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Pets and Mental Health

3 min read

Pets and Mental Health

Is there any greater mood-booster than being greeted at the door by a four-legged, waggly-tailed friend who can barely contain their excitement to see you? Daily walks with our dogs make the physical benefits of pet ownership seem obvious, but there’s a growing body of evidence that also proves animal companionship can greatly improve our mental health.  Here are some of the ways pets contribute to the mental wellbeing of humans:

Pets give purpose

Most pets rely on their owners for survival. This can mean providing food, water, shelter, exercise and hygienic care. Those duties and the rewards of doing them well, contribute to a sense of responsibility and boost in our self-esteem.

Pets get us moving

The links between fresh air, movement and good mental health are well known. Whether it’s riding our horse, collecting eggs from our chickens, running after our dog on the beach or cleaning out the rabbit hutch, our pets can help us engage in incidental exercise outdoors. That movement and environment causes our brains to release ‘feel good’ endorphins and improves our physical fitness, which can help lift our mood.

Pets are companions

The primary reason most of us seek out pets is for companionship. Pets are often considered members of the family and inter-dependence evolves as they show us affection and unconditional love. However, not all companionship takes the stereotypical form of playing with a dog or cuddling a cat – simply being in the regular presence of any type of animals can reduce feelings of loneliness and isolation.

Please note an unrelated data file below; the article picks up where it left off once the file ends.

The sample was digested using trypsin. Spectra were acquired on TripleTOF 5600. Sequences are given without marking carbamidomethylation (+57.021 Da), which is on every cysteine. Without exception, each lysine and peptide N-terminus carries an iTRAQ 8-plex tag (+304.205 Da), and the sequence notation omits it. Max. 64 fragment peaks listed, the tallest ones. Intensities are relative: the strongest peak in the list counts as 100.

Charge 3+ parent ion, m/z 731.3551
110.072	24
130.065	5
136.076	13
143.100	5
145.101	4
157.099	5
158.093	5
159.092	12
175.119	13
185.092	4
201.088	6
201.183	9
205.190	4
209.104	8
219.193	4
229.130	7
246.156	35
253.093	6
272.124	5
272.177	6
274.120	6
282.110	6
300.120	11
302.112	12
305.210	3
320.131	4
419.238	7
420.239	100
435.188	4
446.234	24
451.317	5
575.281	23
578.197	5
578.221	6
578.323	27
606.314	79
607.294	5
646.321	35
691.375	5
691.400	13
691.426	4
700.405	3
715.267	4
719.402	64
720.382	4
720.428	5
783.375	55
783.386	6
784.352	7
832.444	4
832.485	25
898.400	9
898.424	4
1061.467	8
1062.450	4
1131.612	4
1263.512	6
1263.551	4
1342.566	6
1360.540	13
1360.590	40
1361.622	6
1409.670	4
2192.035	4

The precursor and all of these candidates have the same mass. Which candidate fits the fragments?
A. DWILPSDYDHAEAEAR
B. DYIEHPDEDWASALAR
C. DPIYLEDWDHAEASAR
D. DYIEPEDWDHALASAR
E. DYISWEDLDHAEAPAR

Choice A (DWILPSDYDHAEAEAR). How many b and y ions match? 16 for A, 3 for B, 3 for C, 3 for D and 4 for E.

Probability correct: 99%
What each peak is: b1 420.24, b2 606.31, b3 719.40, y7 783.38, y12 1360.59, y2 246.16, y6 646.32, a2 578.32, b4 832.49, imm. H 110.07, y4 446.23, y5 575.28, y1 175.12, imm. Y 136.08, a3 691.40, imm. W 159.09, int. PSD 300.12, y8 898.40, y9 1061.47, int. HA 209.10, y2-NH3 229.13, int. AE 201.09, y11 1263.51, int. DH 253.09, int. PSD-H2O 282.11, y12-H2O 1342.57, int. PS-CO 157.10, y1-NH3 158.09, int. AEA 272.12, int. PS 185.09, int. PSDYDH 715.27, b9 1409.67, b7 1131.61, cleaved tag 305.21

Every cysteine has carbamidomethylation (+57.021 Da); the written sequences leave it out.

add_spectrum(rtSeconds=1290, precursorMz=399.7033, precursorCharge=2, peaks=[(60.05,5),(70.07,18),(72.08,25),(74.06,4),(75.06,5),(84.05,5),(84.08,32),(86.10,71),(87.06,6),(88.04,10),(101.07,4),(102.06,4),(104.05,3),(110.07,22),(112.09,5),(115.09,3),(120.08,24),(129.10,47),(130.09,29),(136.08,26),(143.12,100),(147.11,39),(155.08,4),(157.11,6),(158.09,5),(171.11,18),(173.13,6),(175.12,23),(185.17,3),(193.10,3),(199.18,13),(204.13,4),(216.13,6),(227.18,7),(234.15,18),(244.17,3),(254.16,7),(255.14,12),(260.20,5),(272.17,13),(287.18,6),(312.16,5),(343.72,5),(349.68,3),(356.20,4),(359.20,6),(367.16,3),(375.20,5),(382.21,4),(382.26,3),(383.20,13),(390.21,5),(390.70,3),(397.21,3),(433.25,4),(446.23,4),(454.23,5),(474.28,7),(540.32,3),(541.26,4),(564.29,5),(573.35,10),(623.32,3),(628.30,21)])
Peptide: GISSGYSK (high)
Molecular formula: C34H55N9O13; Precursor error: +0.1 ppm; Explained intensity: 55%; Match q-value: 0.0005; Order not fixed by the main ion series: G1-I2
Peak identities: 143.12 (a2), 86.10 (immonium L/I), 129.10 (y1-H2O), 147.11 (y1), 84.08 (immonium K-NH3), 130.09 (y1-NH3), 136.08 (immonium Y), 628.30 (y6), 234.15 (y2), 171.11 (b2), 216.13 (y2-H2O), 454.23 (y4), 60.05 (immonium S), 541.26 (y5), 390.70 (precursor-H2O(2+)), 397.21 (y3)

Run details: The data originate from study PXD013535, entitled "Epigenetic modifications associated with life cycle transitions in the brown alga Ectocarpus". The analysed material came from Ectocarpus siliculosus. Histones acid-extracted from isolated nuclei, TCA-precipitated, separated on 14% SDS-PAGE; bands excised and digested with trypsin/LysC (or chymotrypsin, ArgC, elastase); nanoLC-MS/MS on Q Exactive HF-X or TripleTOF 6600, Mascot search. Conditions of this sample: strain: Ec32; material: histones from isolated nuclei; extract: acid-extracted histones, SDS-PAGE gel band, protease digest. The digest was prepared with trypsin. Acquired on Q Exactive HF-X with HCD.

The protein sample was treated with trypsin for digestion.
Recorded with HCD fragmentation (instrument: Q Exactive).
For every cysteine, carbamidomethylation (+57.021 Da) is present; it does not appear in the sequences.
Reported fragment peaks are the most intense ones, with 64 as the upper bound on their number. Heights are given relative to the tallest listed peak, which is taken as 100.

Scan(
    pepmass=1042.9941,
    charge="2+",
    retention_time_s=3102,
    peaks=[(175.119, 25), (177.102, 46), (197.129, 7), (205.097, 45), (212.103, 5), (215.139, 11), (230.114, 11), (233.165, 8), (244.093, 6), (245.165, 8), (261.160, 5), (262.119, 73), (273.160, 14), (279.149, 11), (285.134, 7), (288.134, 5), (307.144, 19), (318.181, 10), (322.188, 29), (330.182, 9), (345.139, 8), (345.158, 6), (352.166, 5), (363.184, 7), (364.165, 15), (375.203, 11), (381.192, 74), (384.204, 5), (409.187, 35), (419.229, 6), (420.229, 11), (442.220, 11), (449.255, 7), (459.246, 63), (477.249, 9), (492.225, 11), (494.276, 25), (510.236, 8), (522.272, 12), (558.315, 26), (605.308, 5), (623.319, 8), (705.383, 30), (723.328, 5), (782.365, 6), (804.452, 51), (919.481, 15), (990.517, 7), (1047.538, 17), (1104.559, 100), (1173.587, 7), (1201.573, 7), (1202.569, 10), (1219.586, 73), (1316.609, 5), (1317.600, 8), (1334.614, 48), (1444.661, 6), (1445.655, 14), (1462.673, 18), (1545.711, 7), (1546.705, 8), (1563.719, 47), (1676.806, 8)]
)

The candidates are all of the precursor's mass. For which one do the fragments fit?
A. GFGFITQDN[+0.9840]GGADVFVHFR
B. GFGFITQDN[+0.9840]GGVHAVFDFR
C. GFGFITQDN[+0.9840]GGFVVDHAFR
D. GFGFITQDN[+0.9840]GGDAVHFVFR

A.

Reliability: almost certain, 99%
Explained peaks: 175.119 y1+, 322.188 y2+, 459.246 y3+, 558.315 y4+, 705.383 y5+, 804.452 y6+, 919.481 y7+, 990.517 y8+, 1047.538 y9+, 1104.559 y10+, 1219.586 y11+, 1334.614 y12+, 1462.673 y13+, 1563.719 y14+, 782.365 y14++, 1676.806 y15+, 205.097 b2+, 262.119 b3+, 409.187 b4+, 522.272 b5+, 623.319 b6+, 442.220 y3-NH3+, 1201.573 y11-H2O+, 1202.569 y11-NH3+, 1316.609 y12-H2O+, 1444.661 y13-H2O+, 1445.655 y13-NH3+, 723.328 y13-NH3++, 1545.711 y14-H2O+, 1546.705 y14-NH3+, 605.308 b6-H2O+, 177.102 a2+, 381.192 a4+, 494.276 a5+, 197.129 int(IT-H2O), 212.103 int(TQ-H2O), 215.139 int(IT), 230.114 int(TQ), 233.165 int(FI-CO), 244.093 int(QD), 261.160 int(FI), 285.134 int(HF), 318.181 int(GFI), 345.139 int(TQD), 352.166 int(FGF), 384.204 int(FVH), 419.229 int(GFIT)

Pets give us structure

The care we provide for our pets also helps us establish a sense of routine. Following basic day-to-day rituals can create a sense of structure and rhythm, which psychologists say can reduce stress, help us to feel secure and reduce our cognitive load.

Pets help us mingle

Social interaction is another ingredient for helping many of us achieve good mental health. Pets can help us create opportunities for meeting people, through attending pet-friendly areas such as dog parks, or events that welcome animals. There are also many clubs and societies representing particular breeds and species where pet owners can connect with like-minded people.

Pets calm us down

Studies show that simply patting an animal can help reduce stress levels and lower blood pressure. Many workplaces have recognised the calming effects of animals by promoting ‘bring your pet to work’ (mark that on the calendar, 21st June!)days. Even quietly observing an animal, such as a fish in an aquarium, can help us relax, that’s why many doctors and dentists have aquariums in the waiting room!

Pets are therapeutic

Pets can also be officially prescribed as treatment for people with conditions including mental illnesses. A range of pets (not only dogs) can be specially trained as support animals to help alleviate symptoms and provide comfort not just in the home but in public places around the clock.

If you, or someone you know, is concerned about mental health, it’s also important to see a professional such as your GP or contact a service provider such as Lifeline on 13 11 14 or Beyond Blue https://www.beyondblue.org.au/

Small pet image
Small pet image
Small pet image